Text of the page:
4. As much turnout as possible. Horses were made to move. A horse that receives as much turnout as possible, preferably with other horses, will stay sounder and will be much healthier mentally. Horses that stand in a stall all but a short time every day, and then are asked to do strenuous exercise, are more prone to injury, and standing around can worsen many soundness issues such as the joint stiffness arising from arthritis.

5. Consider your horse's age. One of the biggest contributors to unsoundness is starting horses too young and then doing strenuous work with them before their bodies are mature. This is a problem in many horse disciplines - people are in a hurry, and the horses are the ones who suffer for it - many horses are used up and discarded before they are even grown up. Different breeds, and different horses, mature at different rates. If you're in doubt whether your horse is fully grown, have x-rays of a few major joints such as the knees - it is possible to see if the growth plates have fused.

6. Beware "weekend warrior" syndrome and take care of your horse in light of its condition. A horse that stands around all week and then is asked to do strenuous work one or two days a week is a horse that is prone to injury and unsoundness. Horses need to be fit if they're going to do strenuous work. Be sure to do proper warm-ups - it's amazing to me how many people get on and the next minute they're trotting and cantering and doing exercises with the horse. When your horse is showing signs of fatigue, stop - most serious injuries happen when muscles, joints and structures are fatigued. Don't repetitively do the same exercise over and over - this can also lead to fatigue injuries and repetitive motion disorders - mix up your exercises - your horse will also mentally be much happier. Do cross-training - if you ride Western and do trails, do some dressage, if you do the hunters or dressage, do some trails.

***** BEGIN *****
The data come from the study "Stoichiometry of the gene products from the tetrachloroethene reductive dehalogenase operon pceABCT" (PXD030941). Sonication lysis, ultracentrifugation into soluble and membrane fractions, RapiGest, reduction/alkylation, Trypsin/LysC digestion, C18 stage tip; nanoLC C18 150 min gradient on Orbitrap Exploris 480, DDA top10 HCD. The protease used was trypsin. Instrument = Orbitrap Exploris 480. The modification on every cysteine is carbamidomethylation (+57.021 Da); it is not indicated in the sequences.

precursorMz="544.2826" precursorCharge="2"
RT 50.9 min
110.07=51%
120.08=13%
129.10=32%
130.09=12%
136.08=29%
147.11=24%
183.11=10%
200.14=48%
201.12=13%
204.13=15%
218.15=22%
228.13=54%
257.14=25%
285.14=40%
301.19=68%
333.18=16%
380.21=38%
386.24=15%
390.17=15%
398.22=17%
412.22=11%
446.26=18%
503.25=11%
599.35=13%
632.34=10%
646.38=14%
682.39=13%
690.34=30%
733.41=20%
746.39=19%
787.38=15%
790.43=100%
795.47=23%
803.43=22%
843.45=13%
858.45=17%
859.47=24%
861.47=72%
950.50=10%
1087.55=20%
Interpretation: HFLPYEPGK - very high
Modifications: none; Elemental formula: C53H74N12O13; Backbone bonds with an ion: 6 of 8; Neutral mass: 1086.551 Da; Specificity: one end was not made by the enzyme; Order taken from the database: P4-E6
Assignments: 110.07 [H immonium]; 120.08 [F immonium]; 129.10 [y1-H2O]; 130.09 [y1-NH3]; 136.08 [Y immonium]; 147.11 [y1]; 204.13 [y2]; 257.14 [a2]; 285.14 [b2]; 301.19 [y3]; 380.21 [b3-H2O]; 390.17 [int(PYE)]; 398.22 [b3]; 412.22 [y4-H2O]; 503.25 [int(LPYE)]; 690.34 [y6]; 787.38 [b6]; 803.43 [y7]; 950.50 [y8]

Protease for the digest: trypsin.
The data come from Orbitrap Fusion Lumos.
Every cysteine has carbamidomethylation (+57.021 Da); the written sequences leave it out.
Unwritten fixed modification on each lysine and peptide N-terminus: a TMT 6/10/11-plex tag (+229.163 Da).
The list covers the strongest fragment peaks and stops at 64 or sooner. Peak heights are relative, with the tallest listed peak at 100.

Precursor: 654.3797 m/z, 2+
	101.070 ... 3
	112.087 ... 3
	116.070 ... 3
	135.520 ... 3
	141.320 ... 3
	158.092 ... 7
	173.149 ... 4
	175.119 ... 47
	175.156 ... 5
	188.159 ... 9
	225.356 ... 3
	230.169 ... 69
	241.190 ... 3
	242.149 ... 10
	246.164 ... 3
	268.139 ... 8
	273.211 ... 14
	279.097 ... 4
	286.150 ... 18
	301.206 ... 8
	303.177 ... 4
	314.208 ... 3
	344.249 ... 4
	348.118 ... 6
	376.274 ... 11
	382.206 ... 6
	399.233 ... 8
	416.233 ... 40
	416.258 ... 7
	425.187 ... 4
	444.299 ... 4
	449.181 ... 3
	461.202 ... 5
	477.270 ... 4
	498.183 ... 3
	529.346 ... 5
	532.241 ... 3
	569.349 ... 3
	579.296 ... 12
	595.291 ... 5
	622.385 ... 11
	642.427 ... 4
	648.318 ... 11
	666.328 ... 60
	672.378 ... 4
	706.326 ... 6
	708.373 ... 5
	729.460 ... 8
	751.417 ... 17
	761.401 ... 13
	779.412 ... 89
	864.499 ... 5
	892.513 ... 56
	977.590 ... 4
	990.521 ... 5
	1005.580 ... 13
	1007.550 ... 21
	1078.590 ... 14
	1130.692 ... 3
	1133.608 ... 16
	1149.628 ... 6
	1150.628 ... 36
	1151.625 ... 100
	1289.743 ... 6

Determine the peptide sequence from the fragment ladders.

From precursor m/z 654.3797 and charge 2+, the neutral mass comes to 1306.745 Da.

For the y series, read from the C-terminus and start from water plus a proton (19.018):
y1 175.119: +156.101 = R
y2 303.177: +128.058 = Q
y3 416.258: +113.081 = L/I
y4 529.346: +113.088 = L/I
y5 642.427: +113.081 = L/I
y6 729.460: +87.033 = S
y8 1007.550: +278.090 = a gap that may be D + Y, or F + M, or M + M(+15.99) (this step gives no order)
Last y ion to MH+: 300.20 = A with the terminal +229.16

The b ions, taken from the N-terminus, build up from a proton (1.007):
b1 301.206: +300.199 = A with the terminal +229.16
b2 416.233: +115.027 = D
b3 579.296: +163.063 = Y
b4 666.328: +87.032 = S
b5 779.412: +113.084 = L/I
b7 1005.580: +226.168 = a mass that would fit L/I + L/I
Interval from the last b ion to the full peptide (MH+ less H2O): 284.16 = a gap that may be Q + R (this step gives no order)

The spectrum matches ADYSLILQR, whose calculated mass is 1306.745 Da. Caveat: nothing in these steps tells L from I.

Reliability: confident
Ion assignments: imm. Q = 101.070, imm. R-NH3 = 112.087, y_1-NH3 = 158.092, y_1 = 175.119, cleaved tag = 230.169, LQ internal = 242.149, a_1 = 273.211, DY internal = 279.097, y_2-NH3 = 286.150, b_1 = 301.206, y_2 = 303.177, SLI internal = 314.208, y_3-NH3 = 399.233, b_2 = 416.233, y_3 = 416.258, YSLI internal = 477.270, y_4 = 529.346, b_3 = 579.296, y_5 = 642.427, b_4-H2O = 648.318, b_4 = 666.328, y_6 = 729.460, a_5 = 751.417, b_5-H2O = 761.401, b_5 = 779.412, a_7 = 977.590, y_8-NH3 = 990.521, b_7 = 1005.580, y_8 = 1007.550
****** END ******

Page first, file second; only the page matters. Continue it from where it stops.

7. Supplements and joint injections? I'm a skeptic on these. Many people use joint supplements and like them - I've never found them particularly useful and they certainly won't solve problems if the basic principles of soundness aren't met. Although I started in the hunter/jumper world, where joint injections are routine, I don't do them. If my horse needs joint injections to stay sound enough to do the work I'm asking for, in my opinion I need to go back and reexamine my care of the horse and what I'm asking the horse to do - it may be time for rest and rehab, or the horse may no longer be able to do work at as high a level. Joint injections are invasive, carry the risk of infection, can cause degenerative joint changes and are at best band-aids - they don't correct unsoundness due to joint issues, they simply treat it on a short-term basis until the next injections are needed. Joint injections also only treat the joint, and do nothing to help soreness arising from muscular or soft tissue problems. I do believe in making horses comfortable if nothing else can be done - I have an elderly horse who gets Aspirease for arthritis and I wouldn't hesitate to use joint injections to keep an uncomfortable horse comfortable if and only if I had already made all the other changes I could to help with unsoundness.